Checked out of the hotel, in which we had had to stay after not being able to get our Chinese visas until later than expected on Wednesday. That meant that our plans to visit Khustain National Park were also scuppered because there was no time. So we dumped the bags at the ger before going to the Oasis to borrow some tools to dismantle the scoots.
Unfortunately, I dumped myself too, on a steep gravelly hill. The roads are so rough that you have to really rev it to get up slopes but it makes the bike bounce almost uncontrollably - and passing bitey dogs know this. Plus I had the bags on the back, so the front end was light. Consequently, one charged, I revved, almost made it but then hit a big bump and was catapaulted off. Had a softer landing that expected though – right onto the partial carcass of a dead animal – possibly a goat or another biker who'd not got as far as me - which was lovely and smelt great. Not. By the time Nads appeared, I was just picking the last of the matted decaying flesh off my arm and shoulder. Nasty.
We also picked up a parcel for Debz and Iain to send back to the UK. Scoffed a bit of lunch there with them too which was a bit pricey,e specially for a stale cheese sandwich , a small salad and a small cooked meal but it was food, so it had to do. Prices at that place are odd – some things that you expect to be expensive are dirt cheap whilst others – like coffee and toast are not. Not sure what that's all about but its a good place so it didn't matter too much.
By the time we left the Oasis, the sky was green and the heavens were about to dump on us. Could we make it back before it hit? Nope, not a bit of it. The road was 10cms deep in water in no time – mud , dust and debris flowing out of nearby streets and ditches and into the road. Not that it stopped UB's drivers though; they sped past as they always do, drenching us further. The only consolation was that the water was warm, if filthy.
We almost made it back to the ger, but then 100m short we both came off, and this time, it hurt as there was no soft landing. Again it was on a steep gravelly hill, but this time, no dog was involved. The torrential rain had soaked the track so much that it became unstable and the surface started to slip down the hill. We were lucky though and were both flung off as we slipped with it. The bike stopped quite quickly but we didn't, somersaulting backwards back down the hill until getting hooked on some rocks. It must have looked funny though – two whities, soaked through, covered in mud and now lying in a mud river. The bike was hard to pick up because it had landed with its wheels were higher than the engine, but after several goes, we managed it ok.
But we were so cold and sore by the time that we reached the ger that we both fell asleep, until being woken by various family members. We've got some good bruises though – the front of my right thigh is black, as is the top of my right arm and left knee, and few bruised ribs. Nads has several scrapes and bruises on her elbows. But it was nothing serious and the bike was OK. And it was a slow speed dump.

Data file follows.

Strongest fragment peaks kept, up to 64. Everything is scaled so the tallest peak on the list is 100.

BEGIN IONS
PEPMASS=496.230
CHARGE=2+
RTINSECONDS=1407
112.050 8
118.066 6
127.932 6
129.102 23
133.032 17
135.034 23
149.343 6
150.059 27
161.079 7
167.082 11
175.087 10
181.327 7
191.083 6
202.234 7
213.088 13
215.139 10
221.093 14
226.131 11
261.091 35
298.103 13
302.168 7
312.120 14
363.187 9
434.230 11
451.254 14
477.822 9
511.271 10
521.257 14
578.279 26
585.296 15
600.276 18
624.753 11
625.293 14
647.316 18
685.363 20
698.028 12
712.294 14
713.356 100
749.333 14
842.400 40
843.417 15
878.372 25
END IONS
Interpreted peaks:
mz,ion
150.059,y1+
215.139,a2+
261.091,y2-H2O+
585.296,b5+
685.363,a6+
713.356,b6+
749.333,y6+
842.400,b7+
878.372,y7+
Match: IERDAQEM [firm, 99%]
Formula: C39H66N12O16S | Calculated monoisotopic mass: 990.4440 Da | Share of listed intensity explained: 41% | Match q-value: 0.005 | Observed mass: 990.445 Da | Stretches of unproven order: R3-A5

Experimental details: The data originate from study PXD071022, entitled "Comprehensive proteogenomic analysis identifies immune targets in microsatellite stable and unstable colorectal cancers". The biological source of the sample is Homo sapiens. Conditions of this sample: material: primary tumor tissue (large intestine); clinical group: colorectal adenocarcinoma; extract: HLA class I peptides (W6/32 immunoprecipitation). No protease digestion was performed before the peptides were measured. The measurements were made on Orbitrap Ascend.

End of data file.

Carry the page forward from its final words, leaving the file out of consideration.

Met the charity man to try and donate some money. He seemed nice and his project interesting – 900+ disadvantaged children being looked after, clothed, fed and educated on very little funding. But unfortunately, we were unable to help him because our contact threw an absolute hissy fit and created a scene, although we're not quite sure why. She clearly had some personal agenda so we binned her; people who behave like that are an unnecessary embarrassment and deserve to be isolated.
She's lived there 20 years, looking after children with all sorts of difficulties – orphans, domestic abuse, physical or mental difficulties, or extreme poverty. Some of the kids were there too and they were very chatty, clearly well looked after and very well mannered, a real credit to the work that she does. So we ended up donating the money to them, and hope to help them more in the future. We also gave them the Chinese bike to sell, our contact having mucked the resale up too, but it all worked out well in the end. However, another note to self ; do not allow family obligations to influence arrangements again, particularly when those obligations are one sided.
The luck continued; just as we were about to leave to find a hotel, Ruth's neighbour offered us a place to sleep, which we took. Nice people again, and with just that one gesture ( plus breakfast) they wiped the frustration of the contact fiasco.
We're now on the train to Beijing, shunting about ( literally) in no man's land between Mongolia and China. We've been on the train since 0700 and its now 2100hrs, dark, hot and noisy and we have another 18 hours to go. But then we get a hot shower and a comfortable bed so we're holding that thought very close.
We have had to leave the scoots in Mongolia for the time being ( contact let us down there too) Iain and Debz helped us dismantle them ( thanks guys – real mates) and Ruth is kindly storing them for us until we can work out what to do. Hopefully we will be able to retrieve them, but until we can find a way, there remain stuck half a world away. Shame.